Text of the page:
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News: UK house prices slipped back 1% in 2012

Fri, 04 Jan 13

 

UK house prices slipped by 1 per cent in 2012, according to Nationwide.

The lender’s latest House Price Index reveals that the price of a typical home fell by 0.1 per cent in December to £162,262, capping off a year of slight decline that reversed the 1 per cent increase in 2011.

Commenting on the figures, Robert Gardner, Nationwide’s Chief Economist, said: 'UK house prices were little changed in December, declining by just 0.1% over the month, though this was sufficient to keep the annual rate of price growth in negative territory for the tenth month in succession. Over 2012 as a whole, the price of a typical UK home remained fairly stable, declining by 1%, reversing the 1% price gain recorded in 2011.

'Given that the UK economy was in recession for much of 2012 a 1% decline in house prices may be seen as a relatively resilient performance. However, the fact that prices declined even though employment rose strongly, suggests that conditions remain fragile, especially since other signs of housing market activity, such as the number of mortgage approvals, remained subdued, well below their long run averages.

'The outlook remains uncertain. Continued low interest rates and policy measures such as the Funding for Lending Scheme should provide some support. But, with the economic recovery expected to remain fairly weak, the housing market is likely to be characterised by low levels of activity again in 2013, with prices remaining flat or modestly lower over the course of the year.

Prices stable, but underlying weakness in demand and supply conditions

'How the UK economy was able to generate jobs in 2012 while output remained broadly flat remains something of a puzzle. Why relatively healthy rates of employment growth did not translate into robust house price growth is less of a mystery.

'Although the annual rate of employment growth reached its strongest pace since the late 1990s and the number of people in employment surpassed its pre-crisis peak, household budgets remained under pressure. Wage growth continued to lag behind increases in the cost of living - indeed, in real terms wages fell back to levels prevailing in 2004.

'Moreover, housing still appears relatively expensive on a number of metrics. House prices are still around 5.1 times earnings, above the long term average of 4.2. The monthly mortgage payment on a typical home is currently equal to around 33% of average earnings, close to the twenty year average, even though interest rates are close to all time lows.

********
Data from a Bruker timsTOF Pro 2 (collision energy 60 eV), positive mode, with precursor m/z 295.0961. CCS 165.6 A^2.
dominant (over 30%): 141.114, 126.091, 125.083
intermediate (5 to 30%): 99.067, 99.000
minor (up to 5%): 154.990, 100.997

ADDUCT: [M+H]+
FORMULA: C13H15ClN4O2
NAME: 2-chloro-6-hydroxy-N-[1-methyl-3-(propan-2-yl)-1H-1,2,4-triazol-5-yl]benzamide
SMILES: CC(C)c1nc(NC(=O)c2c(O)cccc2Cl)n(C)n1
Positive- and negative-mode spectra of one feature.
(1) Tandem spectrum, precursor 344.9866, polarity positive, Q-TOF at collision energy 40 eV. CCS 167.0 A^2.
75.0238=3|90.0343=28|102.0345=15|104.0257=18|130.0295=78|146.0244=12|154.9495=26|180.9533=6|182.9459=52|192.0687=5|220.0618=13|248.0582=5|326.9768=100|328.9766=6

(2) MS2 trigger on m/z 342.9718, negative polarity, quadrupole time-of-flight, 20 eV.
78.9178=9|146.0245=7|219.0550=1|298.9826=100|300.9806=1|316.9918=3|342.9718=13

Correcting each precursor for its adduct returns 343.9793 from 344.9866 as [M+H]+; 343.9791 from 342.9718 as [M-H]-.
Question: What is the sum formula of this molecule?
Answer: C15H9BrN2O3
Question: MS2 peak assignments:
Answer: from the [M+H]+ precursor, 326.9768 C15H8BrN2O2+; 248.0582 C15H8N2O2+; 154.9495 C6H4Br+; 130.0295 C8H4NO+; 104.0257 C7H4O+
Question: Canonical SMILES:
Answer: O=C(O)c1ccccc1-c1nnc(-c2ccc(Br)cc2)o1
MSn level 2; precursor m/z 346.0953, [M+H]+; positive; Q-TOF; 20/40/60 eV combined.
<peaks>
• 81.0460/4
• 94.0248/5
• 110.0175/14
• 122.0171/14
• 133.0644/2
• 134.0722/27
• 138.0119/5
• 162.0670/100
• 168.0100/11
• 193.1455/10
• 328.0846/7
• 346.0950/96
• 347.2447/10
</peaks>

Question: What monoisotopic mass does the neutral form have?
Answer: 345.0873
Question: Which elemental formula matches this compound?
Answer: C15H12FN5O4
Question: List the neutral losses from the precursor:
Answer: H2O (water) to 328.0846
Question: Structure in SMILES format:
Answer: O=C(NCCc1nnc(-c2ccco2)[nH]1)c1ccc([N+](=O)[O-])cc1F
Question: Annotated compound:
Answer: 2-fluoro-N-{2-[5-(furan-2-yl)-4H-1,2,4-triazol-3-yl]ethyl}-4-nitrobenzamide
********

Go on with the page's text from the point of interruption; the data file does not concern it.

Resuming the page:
'The uncertain outlook for the wider economy is also likely to have kept many potential buyers on the sidelines, unwilling to make such a major financial commitment until they feel more optimistic about the future. Indeed, despite the rise in employment over the past twelve months, consumer confidence has remained well below normal levels.'

'While the demand for homes has remained weak, so has the available supply of properties. Thanks to continued low interest rates, the number of forced sales remained low. Together with a dearth of building activity in recent years, this prevented a glut of unsold homes from accumulating on the market. This has meant that although demand and supply were both weak through 2012, they  remained relatively well matched, providing little impetus for prices to move strongly in either direction.

Regional patterns - London continued to outperform in 2012

'There was significant variation in house price movements across the UK in 2012 (note that regional house price data is compiled on a quarterly rather than a monthly basis).

'Amongst the home nations, house prices in England proved most resilient, declining by just 0.4% in 2012. The typical property in Wales recorded a 2.7% fall, while Scotland saw prices dip by 3.3%. For the fifth year in succession Northern Ireland registered the largest decline in property values, with prices falling by 8.2%, leaving prices more than 50% below their 2007 highs. This is a significantly larger correction than the national average, where overall UK house prices are around 11% below their peak.

'Within England, the North/South divide in property prices continued to widen, with the price of a typical home in the South now around £95,000 more than in the North, a new high and around 2% more than at the close of 2011.

'For the second successive year London recorded the strongest house price increase of all the UK regions, with prices up by 0.7% at the close of 2012 compared to the previous year. The South West was the only other region to record a price increase over the year.'

 

See also: Nationwide House Price Index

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